‘Squid Game’ intensifies the scare of a debt trap
Dystopian fiction from South Korea has held millions around the world agog for four odd weeks. Netflix, the online showbiz platform, has described Squid Game as its “biggest ever series at launch". Of the 209 million subscribers that Netflix claims globally, 111 million accounts were logged as having played at least two minutes of this show since its mid-September debut till Tuesday, according to the company. That’s a huge audience. There also exists a reason to assume relatively few drop-offs: It’s a riveting drama that doesn’t just do what Bong Joon-ho’s film Parasite won an Oscar for, which was to peel off the scabs of disparity left by a country’s rapid emergence from poverty, it casts a grim spotlight on the desperation of those pushed into debt traps by their forlorn quest for social dignity and upward mobility. Its depiction of hardscrabble lives, family dynamics and cash anxieties may well be enough to entice Indian viewers.
And then, as Squid Game darkens, there is the dystopia of debt enslavement. A shadowy group recruits deeply-indebted people by checking if they are ready to be battered in lieu of cash prizes, and then lures them to sign up for live colosseum-style games that spin money off bets placed on their survival. Instead of gladiatorial fights, however, the players so recruited must play schoolyard games to win cash bounties. The show’s title is taken from a boxy ‘squid’ pattern drawn on the ground for kids to hobble their way across, like it’s done for hopscotch, say. Its first episode features a version of ‘statue’ or ‘stop-and-go’, where contestants must race for a finish line but freeze midway each time a stop is called. In this case, it’s automated. Any motion detected thereafter results in instant elimination, as agreed upon, and literally so, as survivors discover. This narrative lacks the heroics of Ridley Scott’s Gladiator and the subtlety of Gary Ross’s The Hunger Games, but then, Squid Game has such a resonant setting and context, especially for Asians, that it could induce bigger gulps.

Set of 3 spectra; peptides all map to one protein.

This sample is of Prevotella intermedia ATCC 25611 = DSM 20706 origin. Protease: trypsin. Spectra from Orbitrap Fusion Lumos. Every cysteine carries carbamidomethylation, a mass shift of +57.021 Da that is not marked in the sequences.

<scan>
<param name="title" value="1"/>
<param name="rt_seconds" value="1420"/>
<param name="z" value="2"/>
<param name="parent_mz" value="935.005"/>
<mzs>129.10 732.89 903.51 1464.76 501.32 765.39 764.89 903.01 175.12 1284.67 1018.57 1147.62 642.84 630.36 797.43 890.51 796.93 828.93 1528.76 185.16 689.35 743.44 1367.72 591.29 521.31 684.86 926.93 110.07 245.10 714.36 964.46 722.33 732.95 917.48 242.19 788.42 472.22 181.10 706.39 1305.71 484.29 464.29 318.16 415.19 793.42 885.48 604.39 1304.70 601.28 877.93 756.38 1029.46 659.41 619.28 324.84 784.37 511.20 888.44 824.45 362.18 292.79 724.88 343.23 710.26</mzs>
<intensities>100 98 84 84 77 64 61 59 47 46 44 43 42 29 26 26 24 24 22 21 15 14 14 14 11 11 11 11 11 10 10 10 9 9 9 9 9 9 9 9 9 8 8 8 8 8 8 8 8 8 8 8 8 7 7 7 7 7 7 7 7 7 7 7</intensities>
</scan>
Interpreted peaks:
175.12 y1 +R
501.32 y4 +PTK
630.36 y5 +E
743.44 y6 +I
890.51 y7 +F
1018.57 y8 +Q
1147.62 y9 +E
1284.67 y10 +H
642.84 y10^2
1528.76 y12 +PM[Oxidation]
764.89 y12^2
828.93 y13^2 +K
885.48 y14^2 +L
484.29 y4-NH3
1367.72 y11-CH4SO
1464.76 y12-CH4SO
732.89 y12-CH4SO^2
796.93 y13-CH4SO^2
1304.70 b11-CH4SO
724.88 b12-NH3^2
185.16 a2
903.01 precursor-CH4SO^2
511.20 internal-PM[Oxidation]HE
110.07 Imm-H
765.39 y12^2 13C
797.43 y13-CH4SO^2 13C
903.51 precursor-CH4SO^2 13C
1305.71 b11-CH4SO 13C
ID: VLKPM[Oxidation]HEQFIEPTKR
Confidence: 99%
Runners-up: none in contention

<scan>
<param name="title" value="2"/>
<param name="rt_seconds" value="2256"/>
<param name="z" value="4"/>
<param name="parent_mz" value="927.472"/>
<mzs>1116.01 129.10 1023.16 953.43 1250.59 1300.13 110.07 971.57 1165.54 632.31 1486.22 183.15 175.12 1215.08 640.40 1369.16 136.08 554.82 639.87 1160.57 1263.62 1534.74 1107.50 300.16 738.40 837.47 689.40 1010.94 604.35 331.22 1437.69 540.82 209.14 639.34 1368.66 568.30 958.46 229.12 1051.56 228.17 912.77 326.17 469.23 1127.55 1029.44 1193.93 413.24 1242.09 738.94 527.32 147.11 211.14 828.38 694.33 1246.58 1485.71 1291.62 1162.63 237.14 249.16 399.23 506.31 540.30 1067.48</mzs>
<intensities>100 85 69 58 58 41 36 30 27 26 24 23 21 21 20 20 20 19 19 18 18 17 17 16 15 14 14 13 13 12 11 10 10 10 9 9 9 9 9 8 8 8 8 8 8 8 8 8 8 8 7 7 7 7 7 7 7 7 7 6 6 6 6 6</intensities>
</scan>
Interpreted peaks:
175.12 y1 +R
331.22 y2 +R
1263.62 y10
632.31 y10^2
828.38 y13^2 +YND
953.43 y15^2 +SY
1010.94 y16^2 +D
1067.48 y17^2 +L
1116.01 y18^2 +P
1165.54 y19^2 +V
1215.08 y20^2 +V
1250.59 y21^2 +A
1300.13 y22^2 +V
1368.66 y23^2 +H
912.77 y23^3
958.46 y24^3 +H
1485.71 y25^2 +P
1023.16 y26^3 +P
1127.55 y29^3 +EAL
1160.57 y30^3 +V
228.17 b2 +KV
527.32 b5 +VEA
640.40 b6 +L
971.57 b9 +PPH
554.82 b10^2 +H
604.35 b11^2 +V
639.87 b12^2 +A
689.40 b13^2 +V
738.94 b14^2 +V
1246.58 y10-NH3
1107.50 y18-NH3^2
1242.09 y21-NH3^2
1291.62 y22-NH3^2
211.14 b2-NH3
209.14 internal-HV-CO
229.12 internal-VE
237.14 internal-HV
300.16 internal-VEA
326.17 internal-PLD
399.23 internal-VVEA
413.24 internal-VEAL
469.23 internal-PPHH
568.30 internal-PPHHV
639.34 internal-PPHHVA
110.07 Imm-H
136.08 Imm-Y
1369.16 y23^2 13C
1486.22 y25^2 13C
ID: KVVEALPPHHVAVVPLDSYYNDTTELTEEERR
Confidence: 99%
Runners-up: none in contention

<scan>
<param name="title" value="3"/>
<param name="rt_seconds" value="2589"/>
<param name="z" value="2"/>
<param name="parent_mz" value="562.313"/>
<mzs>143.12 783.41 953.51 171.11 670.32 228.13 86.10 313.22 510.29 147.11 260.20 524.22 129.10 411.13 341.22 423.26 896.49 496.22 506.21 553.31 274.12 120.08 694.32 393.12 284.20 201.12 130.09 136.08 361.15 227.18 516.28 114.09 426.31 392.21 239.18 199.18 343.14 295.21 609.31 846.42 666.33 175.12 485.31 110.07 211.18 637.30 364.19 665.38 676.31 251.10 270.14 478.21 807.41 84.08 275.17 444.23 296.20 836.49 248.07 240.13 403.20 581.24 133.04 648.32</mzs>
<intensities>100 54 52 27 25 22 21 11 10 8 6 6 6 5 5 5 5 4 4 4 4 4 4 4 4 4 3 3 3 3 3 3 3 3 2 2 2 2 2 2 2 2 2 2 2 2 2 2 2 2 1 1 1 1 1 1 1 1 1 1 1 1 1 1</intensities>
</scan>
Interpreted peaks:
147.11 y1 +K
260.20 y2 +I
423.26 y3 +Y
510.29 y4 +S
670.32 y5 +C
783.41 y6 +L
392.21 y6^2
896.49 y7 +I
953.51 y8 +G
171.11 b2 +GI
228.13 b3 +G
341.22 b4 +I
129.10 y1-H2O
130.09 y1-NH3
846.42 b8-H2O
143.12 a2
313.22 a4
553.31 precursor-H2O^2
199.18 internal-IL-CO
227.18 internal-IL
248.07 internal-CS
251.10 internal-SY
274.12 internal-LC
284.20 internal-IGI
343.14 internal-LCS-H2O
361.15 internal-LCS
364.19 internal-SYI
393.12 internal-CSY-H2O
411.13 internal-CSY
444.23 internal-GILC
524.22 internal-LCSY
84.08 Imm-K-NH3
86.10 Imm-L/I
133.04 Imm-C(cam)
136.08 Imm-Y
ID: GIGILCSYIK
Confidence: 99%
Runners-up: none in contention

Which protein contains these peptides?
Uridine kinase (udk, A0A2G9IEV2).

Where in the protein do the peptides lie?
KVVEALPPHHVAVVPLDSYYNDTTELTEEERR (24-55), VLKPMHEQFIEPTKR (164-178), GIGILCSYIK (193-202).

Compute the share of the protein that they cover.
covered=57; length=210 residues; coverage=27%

The serial requires much suspension of disbelief. At times, though, our ability to pay back what we owe is equally fictional. This being so, it would serve us well if those gulps somehow get around, shift attitudes and sway people in a way that restrains a debt overload. Signs of one abound. Entrapped by dubious lending apps dangling small sums as bait, many millennials have found their data stolen, phones blocked and arms twisted in various other ways by collection agents. As reported last year, some victims were clueless about having clicked away key codes of their handsets as collateral to clever ‘payday loan’ apps. For grievances to be lodged, last June the Reserve Bank of India (RBI) asked for app disclosures of the licensed lenders they lend on behalf of. But a grey market still exists, both online and off, and like local moneylenders of our desi bondage cinema, they often charge extortionary rates of interest. The covid crunch pushed many of our jobless to borrow money just for sustenance. Some families had to scramble cash just to save loved ones. As multitudes fell upon hard times, RBI eased money supply. By its data, Indian household debt—with only select instruments counted—had risen to about 38% of our annual output by the end of 2020. One can safely bet it’s a lot larger. We have debtors in the shadows, too, and we don’t know how many can afford to repay.